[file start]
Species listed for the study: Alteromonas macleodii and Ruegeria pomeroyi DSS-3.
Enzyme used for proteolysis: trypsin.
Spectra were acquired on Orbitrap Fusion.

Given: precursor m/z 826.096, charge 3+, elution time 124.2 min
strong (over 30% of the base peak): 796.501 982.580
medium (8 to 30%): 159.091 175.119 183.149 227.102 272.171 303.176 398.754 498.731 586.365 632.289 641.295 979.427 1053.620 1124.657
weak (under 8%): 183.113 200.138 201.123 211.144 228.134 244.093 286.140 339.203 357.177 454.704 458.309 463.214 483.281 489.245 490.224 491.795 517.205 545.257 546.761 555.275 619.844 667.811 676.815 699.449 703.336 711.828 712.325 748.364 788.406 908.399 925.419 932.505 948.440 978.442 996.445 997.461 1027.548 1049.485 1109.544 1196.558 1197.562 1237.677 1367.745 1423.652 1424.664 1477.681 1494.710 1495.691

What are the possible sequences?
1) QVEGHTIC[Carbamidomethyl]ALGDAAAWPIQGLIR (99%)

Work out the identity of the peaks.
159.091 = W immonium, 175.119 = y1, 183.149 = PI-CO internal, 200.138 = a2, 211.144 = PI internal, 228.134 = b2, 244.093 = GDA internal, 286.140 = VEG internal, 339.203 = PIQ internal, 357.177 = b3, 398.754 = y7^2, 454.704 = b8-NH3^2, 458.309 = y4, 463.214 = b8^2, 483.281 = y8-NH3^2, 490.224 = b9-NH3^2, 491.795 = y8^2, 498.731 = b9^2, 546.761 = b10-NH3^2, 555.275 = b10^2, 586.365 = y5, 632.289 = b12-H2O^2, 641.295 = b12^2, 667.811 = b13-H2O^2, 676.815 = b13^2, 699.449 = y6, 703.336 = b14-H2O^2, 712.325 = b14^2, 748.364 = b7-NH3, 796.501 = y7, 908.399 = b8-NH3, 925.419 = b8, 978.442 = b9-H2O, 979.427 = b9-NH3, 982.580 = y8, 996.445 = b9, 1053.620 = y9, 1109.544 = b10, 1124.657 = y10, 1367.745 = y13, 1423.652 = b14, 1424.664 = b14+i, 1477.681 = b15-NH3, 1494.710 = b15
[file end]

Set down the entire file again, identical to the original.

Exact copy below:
Species listed for the study: Alteromonas macleodii and Ruegeria pomeroyi DSS-3.
Enzyme used for proteolysis: trypsin.
Spectra were acquired on Orbitrap Fusion.

Given: precursor m/z 826.096, charge 3+, elution time 124.2 min
strong (over 30% of the base peak): 796.501 982.580
medium (8 to 30%): 159.091 175.119 183.149 227.102 272.171 303.176 398.754 498.731 586.365 632.289 641.295 979.427 1053.620 1124.657
weak (under 8%): 183.113 200.138 201.123 211.144 228.134 244.093 286.140 339.203 357.177 454.704 458.309 463.214 483.281 489.245 490.224 491.795 517.205 545.257 546.761 555.275 619.844 667.811 676.815 699.449 703.336 711.828 712.325 748.364 788.406 908.399 925.419 932.505 948.440 978.442 996.445 997.461 1027.548 1049.485 1109.544 1196.558 1197.562 1237.677 1367.745 1423.652 1424.664 1477.681 1494.710 1495.691

What are the possible sequences?
1) QVEGHTIC[Carbamidomethyl]ALGDAAAWPIQGLIR (99%)

Work out the identity of the peaks.
159.091 = W immonium, 175.119 = y1, 183.149 = PI-CO internal, 200.138 = a2, 211.144 = PI internal, 228.134 = b2, 244.093 = GDA internal, 286.140 = VEG internal, 339.203 = PIQ internal, 357.177 = b3, 398.754 = y7^2, 454.704 = b8-NH3^2, 458.309 = y4, 463.214 = b8^2, 483.281 = y8-NH3^2, 490.224 = b9-NH3^2, 491.795 = y8^2, 498.731 = b9^2, 546.761 = b10-NH3^2, 555.275 = b10^2, 586.365 = y5, 632.289 = b12-H2O^2, 641.295 = b12^2, 667.811 = b13-H2O^2, 676.815 = b13^2, 699.449 = y6, 703.336 = b14-H2O^2, 712.325 = b14^2, 748.364 = b7-NH3, 796.501 = y7, 908.399 = b8-NH3, 925.419 = b8, 978.442 = b9-H2O, 979.427 = b9-NH3, 982.580 = y8, 996.445 = b9, 1053.620 = y9, 1109.544 = b10, 1124.657 = y10, 1367.745 = y13, 1423.652 = b14, 1424.664 = b14+i, 1477.681 = b15-NH3, 1494.710 = b15